European Space Agency. "X-ray Observatory 'Spare-time' Provides Impressive Sky Survey." ScienceDaily. www.sciencedaily.com/releases/2006/05/060503172047.htm (accessed October 21, 2014).

Share This



More Space & Time News

Tuesday, October 21, 2014

Featured Research

from universities, journals, and other organizations


Featured Videos

from AP, Reuters, AFP, and other news services

Comet Siding Spring Grazes Mars' Atmosphere

Comet Siding Spring Grazes Mars' Atmosphere

Newsy (Oct. 19, 2014) A comet from the farthest reaches of the solar system passed extremely close to Mars this weekend, giving astronomers a rare opportunity to study it. Video provided by Newsy
Powered by NewsLook.com
Latin America Launches Communications Satellite

Latin America Launches Communications Satellite

AFP (Oct. 17, 2014) Argentina launches a home-built satellite, a first for Latin America. It will ride a French-made Ariane 5 rocket into orbit, and will provide cell phone, digital TV, Internet and data services to the lower half of South America. Duration: 00:41 Video provided by AFP
Powered by NewsLook.com
This Week @ NASA, October 17, 2014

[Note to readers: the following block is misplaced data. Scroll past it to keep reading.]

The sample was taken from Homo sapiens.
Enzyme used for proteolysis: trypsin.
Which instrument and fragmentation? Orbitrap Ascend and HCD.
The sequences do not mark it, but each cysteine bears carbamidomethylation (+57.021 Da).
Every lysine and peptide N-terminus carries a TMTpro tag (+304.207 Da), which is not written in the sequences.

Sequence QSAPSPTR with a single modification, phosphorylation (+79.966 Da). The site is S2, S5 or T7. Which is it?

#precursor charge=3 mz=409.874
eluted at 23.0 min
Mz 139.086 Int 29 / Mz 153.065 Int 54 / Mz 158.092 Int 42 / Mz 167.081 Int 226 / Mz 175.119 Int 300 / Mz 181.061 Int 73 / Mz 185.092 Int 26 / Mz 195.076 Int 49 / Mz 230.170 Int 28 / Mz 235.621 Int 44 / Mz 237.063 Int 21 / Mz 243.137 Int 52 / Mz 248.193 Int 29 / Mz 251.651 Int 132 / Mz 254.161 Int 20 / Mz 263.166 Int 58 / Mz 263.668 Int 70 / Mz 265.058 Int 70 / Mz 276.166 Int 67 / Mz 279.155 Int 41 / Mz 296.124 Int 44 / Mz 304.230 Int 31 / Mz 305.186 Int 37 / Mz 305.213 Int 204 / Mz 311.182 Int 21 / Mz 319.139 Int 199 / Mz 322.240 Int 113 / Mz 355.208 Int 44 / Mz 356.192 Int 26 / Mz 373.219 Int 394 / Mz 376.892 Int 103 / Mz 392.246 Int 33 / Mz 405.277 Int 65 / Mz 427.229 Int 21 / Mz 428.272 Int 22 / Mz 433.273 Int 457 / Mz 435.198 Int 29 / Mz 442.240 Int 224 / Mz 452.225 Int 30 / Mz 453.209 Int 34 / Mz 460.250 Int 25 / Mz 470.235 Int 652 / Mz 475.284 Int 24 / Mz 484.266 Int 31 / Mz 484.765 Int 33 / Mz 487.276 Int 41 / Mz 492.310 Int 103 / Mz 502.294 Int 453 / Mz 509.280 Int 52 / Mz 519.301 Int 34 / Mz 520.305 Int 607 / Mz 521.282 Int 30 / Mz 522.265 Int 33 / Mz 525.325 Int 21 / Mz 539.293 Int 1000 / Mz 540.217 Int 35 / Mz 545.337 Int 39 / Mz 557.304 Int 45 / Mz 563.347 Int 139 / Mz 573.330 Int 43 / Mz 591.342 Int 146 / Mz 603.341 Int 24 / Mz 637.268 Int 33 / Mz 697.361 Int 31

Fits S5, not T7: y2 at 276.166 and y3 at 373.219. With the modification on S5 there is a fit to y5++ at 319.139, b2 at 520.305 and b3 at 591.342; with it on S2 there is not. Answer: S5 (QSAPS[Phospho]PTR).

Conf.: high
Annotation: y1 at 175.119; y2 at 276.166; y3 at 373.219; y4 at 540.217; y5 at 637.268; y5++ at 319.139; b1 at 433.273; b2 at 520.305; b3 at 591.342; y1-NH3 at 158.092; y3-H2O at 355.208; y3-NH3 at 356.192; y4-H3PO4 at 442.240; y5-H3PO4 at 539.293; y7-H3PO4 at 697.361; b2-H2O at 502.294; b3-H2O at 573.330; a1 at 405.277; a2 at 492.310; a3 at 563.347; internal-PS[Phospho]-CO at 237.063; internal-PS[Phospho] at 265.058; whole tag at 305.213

This Week @ NASA, October 17, 2014

NASA (Oct. 17, 2014) Power spacewalk, MAVEN’s “First Light”, Hubble finds extremely distant galaxy and more... Video provided by NASA
Powered by NewsLook.com
Saturn's 'Death Star' Moon Might Have A Hidden Ocean

Saturn's 'Death Star' Moon Might Have A Hidden Ocean

Newsy (Oct. 17, 2014) The smallest of Saturn's main moons, Mimas, wobbles as it orbits. Research reveals it might be due to a global ocean underneath its icy surface. Video provided by Newsy
Powered by NewsLook.com

Search ScienceDaily

Number of stories in archives: 140,361

Find with keyword(s):
Enter a keyword or phrase to search ScienceDaily for related topics and research stories.

Save/Print:
Share:

Breaking News:

Strange & Offbeat Stories


Space & Time

Matter & Energy

Computers & Math

In Other News

... from NewsDaily.com

Science News

Health News

Environment News

Technology News



Save/Print:
Share:

Free Subscriptions


Get the latest science news with ScienceDaily's free email newsletters, updated daily and weekly. Or view hourly updated newsfeeds in your RSS reader:

Get Social & Mobile


Keep up to date with the latest news from ScienceDaily via social networks and mobile apps:

Have Feedback?


Tell us what you think of ScienceDaily -- we welcome both positive and negative comments. Have any problems using the site? Questions?
Mobile: iPhone Android Web
Follow: Facebook Twitter Google+
Subscribe: RSS Feeds Email Newsletters
Latest Headlines Health & Medicine Mind & Brain Space & Time Matter & Energy Computers & Math Plants & Animals Earth & Climate Fossils & Ruins